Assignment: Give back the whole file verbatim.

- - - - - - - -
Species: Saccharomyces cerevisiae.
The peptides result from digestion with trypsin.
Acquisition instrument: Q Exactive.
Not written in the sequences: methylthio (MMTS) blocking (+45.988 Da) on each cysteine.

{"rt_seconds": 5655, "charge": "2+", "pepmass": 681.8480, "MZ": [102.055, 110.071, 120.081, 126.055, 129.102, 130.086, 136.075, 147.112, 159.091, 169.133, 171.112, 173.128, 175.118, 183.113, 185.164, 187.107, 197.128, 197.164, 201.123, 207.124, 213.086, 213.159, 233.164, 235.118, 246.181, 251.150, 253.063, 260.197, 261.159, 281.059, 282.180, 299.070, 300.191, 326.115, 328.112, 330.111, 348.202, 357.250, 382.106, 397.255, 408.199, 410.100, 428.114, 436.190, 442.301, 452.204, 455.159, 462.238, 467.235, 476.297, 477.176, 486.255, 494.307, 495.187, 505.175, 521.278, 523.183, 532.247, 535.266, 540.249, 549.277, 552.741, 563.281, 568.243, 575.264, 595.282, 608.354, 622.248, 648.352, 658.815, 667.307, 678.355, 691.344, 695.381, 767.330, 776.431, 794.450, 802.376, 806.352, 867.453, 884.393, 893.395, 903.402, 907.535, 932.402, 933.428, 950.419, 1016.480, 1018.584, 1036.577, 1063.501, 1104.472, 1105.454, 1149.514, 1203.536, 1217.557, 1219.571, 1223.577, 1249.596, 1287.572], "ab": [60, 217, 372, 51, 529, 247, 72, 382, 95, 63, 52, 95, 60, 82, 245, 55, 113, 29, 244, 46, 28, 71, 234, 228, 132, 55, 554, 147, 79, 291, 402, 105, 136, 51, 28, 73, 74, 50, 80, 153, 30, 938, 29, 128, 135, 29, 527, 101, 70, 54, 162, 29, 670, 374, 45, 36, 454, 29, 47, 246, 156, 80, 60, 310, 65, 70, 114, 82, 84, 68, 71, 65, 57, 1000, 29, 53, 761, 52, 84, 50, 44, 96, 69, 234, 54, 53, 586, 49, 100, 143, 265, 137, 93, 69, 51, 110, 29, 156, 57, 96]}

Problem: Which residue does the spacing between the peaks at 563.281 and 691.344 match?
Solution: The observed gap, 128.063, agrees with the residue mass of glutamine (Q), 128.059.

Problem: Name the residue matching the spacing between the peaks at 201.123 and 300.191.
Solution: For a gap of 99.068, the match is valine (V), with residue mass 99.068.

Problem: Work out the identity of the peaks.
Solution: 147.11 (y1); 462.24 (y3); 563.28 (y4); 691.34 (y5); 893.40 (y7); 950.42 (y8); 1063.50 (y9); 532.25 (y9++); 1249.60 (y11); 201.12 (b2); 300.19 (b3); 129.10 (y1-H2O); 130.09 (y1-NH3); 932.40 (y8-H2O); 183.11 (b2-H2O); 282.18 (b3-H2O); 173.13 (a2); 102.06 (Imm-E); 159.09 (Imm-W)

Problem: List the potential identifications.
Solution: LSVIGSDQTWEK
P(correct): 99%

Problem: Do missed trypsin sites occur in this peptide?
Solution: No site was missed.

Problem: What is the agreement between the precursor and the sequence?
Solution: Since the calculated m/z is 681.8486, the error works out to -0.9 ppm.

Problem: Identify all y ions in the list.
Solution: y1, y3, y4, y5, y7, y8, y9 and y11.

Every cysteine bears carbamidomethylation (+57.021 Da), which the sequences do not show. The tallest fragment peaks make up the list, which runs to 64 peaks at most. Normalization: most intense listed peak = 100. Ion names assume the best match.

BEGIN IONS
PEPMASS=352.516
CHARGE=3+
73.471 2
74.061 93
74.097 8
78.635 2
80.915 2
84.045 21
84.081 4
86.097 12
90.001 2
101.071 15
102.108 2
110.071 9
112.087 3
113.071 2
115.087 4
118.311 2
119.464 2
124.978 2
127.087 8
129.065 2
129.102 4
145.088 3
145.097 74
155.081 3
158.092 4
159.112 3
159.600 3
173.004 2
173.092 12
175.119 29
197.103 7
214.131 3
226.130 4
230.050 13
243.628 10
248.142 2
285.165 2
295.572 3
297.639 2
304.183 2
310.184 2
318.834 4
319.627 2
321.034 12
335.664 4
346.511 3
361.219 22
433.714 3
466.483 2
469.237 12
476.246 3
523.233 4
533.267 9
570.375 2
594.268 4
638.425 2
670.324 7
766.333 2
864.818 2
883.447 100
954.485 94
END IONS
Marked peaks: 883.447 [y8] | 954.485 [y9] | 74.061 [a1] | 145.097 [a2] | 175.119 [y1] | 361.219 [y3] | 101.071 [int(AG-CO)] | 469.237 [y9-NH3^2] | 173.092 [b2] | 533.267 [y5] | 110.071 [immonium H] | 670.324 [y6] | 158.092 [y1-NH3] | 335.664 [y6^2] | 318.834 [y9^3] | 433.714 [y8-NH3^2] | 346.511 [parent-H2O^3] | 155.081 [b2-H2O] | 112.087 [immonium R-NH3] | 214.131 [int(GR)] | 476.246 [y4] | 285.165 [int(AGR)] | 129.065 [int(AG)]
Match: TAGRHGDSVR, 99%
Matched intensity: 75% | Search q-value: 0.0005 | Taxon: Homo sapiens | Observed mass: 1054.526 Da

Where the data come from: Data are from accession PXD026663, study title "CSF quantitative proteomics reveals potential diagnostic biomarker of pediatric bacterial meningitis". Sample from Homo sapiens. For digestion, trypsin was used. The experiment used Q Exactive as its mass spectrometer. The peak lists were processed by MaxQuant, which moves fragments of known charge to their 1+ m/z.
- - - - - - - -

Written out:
Species: Saccharomyces cerevisiae.
The peptides result from digestion with trypsin.
Acquisition instrument: Q Exactive.
Not written in the sequences: methylthio (MMTS) blocking (+45.988 Da) on each cysteine.

{"rt_seconds": 5655, "charge": "2+", "pepmass": 681.8480, "MZ": [102.055, 110.071, 120.081, 126.055, 129.102, 130.086, 136.075, 147.112, 159.091, 169.133, 171.112, 173.128, 175.118, 183.113, 185.164, 187.107, 197.128, 197.164, 201.123, 207.124, 213.086, 213.159, 233.164, 235.118, 246.181, 251.150, 253.063, 260.197, 261.159, 281.059, 282.180, 299.070, 300.191, 326.115, 328.112, 330.111, 348.202, 357.250, 382.106, 397.255, 408.199, 410.100, 428.114, 436.190, 442.301, 452.204, 455.159, 462.238, 467.235, 476.297, 477.176, 486.255, 494.307, 495.187, 505.175, 521.278, 523.183, 532.247, 535.266, 540.249, 549.277, 552.741, 563.281, 568.243, 575.264, 595.282, 608.354, 622.248, 648.352, 658.815, 667.307, 678.355, 691.344, 695.381, 767.330, 776.431, 794.450, 802.376, 806.352, 867.453, 884.393, 893.395, 903.402, 907.535, 932.402, 933.428, 950.419, 1016.480, 1018.584, 1036.577, 1063.501, 1104.472, 1105.454, 1149.514, 1203.536, 1217.557, 1219.571, 1223.577, 1249.596, 1287.572], "ab": [60, 217, 372, 51, 529, 247, 72, 382, 95, 63, 52, 95, 60, 82, 245, 55, 113, 29, 244, 46, 28, 71, 234, 228, 132, 55, 554, 147, 79, 291, 402, 105, 136, 51, 28, 73, 74, 50, 80, 153, 30, 938, 29, 128, 135, 29, 527, 101, 70, 54, 162, 29, 670, 374, 45, 36, 454, 29, 47, 246, 156, 80, 60, 310, 65, 70, 114, 82, 84, 68, 71, 65, 57, 1000, 29, 53, 761, 52, 84, 50, 44, 96, 69, 234, 54, 53, 586, 49, 100, 143, 265, 137, 93, 69, 51, 110, 29, 156, 57, 96]}

Problem: Which residue does the spacing between the peaks at 563.281 and 691.344 match?
Solution: The observed gap, 128.063, agrees with the residue mass of glutamine (Q), 128.059.

Problem: Name the residue matching the spacing between the peaks at 201.123 and 300.191.
Solution: For a gap of 99.068, the match is valine (V), with residue mass 99.068.

Problem: Work out the identity of the peaks.
Solution: 147.11 (y1); 462.24 (y3); 563.28 (y4); 691.34 (y5); 893.40 (y7); 950.42 (y8); 1063.50 (y9); 532.25 (y9++); 1249.60 (y11); 201.12 (b2); 300.19 (b3); 129.10 (y1-H2O); 130.09 (y1-NH3); 932.40 (y8-H2O); 183.11 (b2-H2O); 282.18 (b3-H2O); 173.13 (a2); 102.06 (Imm-E); 159.09 (Imm-W)

Problem: List the potential identifications.
Solution: LSVIGSDQTWEK
P(correct): 99%

Problem: Do missed trypsin sites occur in this peptide?
Solution: No site was missed.

Problem: What is the agreement between the precursor and the sequence?
Solution: Since the calculated m/z is 681.8486, the error works out to -0.9 ppm.

Problem: Identify all y ions in the list.
Solution: y1, y3, y4, y5, y7, y8, y9 and y11.

Every cysteine bears carbamidomethylation (+57.021 Da), which the sequences do not show. The tallest fragment peaks make up the list, which runs to 64 peaks at most. Normalization: most intense listed peak = 100. Ion names assume the best match.

BEGIN IONS
PEPMASS=352.516
CHARGE=3+
73.471 2
74.061 93
74.097 8
78.635 2
80.915 2
84.045 21
84.081 4
86.097 12
90.001 2
101.071 15
102.108 2
110.071 9
112.087 3
113.071 2
115.087 4
118.311 2
119.464 2
124.978 2
127.087 8
129.065 2
129.102 4
145.088 3
145.097 74
155.081 3
158.092 4
159.112 3
159.600 3
173.004 2
173.092 12
175.119 29
197.103 7
214.131 3
226.130 4
230.050 13
243.628 10
248.142 2
285.165 2
295.572 3
297.639 2
304.183 2
310.184 2
318.834 4
319.627 2
321.034 12
335.664 4
346.511 3
361.219 22
433.714 3
466.483 2
469.237 12
476.246 3
523.233 4
533.267 9
570.375 2
594.268 4
638.425 2
670.324 7
766.333 2
864.818 2
883.447 100
954.485 94
END IONS
Marked peaks: 883.447 [y8] | 954.485 [y9] | 74.061 [a1] | 145.097 [a2] | 175.119 [y1] | 361.219 [y3] | 101.071 [int(AG-CO)] | 469.237 [y9-NH3^2] | 173.092 [b2] | 533.267 [y5] | 110.071 [immonium H] | 670.324 [y6] | 158.092 [y1-NH3] | 335.664 [y6^2] | 318.834 [y9^3] | 433.714 [y8-NH3^2] | 346.511 [parent-H2O^3] | 155.081 [b2-H2O] | 112.087 [immonium R-NH3] | 214.131 [int(GR)] | 476.246 [y4] | 285.165 [int(AGR)] | 129.065 [int(AG)]
Match: TAGRHGDSVR, 99%
Matched intensity: 75% | Search q-value: 0.0005 | Taxon: Homo sapiens | Observed mass: 1054.526 Da

Where the data come from: Data are from accession PXD026663, study title "CSF quantitative proteomics reveals potential diagnostic biomarker of pediatric bacterial meningitis". Sample from Homo sapiens. For digestion, trypsin was used. The experiment used Q Exactive as its mass spectrometer. The peak lists were processed by MaxQuant, which moves fragments of known charge to their 1+ m/z.